|US5467304 *||Nov 14, 1994||Nov 14, 1995||Nec Corporation||Semiconductor integrated circuit|
|US5708773 *||Jul 20, 1995||Jan 13, 1998||Unisys Corporation||JTAG interface system for communicating with compliant and non-compliant JTAG devices|
|US5727207 *||Sep 7, 1994||Mar 10, 1998||Adaptec, Inc.||Method and apparatus for automatically loading configuration data on reset into a host adapter integrated circuit|
|US5822334 *||Jan 5, 1996||Oct 13, 1998||Unisys Corporation||High speed initialization system for RAM devices using JTAG loop for providing valid parity bits|
|US5828824 *||Dec 16, 1996||Oct 27, 1998||Texas Instruments Incorporated||Method for debugging an integrated circuit using extended operating modes|
|US5862152 *||Nov 13, 1995||Jan 19, 1999||Motorola, Inc.||Hierarchically managed boundary-scan testable module and method|
|US5983379 *||Oct 29, 1997||Nov 9, 1999||Sgs-Thomson Microelectronics Limited||Test access port controller and a method of effecting communication using the same|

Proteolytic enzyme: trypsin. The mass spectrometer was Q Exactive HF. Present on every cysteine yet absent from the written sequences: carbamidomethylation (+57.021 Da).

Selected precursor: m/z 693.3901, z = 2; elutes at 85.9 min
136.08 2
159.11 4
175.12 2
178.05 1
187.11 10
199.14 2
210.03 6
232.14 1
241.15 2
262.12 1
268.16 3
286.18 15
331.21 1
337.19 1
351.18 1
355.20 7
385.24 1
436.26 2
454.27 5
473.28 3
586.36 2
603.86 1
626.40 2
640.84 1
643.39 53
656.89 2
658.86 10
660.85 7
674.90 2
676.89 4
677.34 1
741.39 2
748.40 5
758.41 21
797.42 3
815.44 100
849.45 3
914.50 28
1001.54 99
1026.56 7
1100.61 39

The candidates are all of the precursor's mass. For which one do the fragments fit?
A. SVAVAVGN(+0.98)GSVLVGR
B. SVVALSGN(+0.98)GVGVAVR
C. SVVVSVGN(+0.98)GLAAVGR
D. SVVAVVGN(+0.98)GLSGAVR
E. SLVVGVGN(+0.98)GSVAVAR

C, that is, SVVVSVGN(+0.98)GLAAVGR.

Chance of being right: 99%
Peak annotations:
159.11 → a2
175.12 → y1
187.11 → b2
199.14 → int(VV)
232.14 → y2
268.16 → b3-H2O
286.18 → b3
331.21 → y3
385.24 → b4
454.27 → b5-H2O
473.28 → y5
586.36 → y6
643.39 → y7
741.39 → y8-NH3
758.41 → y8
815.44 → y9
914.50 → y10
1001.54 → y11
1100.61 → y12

|US6073254 *||Aug 26, 1997||Jun 6, 2000||Texas Instruments Incorporated||Selectively accessing test access ports in a multiple test access port environment|
|US6115763 *||Mar 5, 1998||Sep 5, 2000||International Business Machines Corporation||Multi-core chip providing external core access with regular operation function interface and predetermined service operation services interface comprising core interface units and masters interface unit|
|US6195732 *||Jan 22, 1999||Feb 27, 2001||Quantum Corp.||Storage device capacity management|
|US6195774 *||Aug 13, 1998||Feb 27, 2001||Xilinx, Inc.||Boundary-scan method using object-oriented programming language|
|US6308311 *||May 14, 1999||Oct 23, 2001||Xilinx, Inc.||Method for reconfiguring a field programmable gate array from a host|
|US6351809 *||May 14, 1999||Feb 26, 2002||Xilinx, Inc.||Method of disguising a USB port connection|
|US6539491 *||Nov 8, 1999||Mar 25, 2003||International Business Machines Corporation||Method and apparatus for implementing IEEE 1149.1 compliant boundary scan|
|US6546505 *||Jul 1, 1999||Apr 8, 2003||Texas Instruments Incorporated||Processor condition sensing circuits, systems and methods|
|US6560734 *||Jun 17, 1999||May 6, 2003||Texas Instruments Incorporated||IC with addressable test port|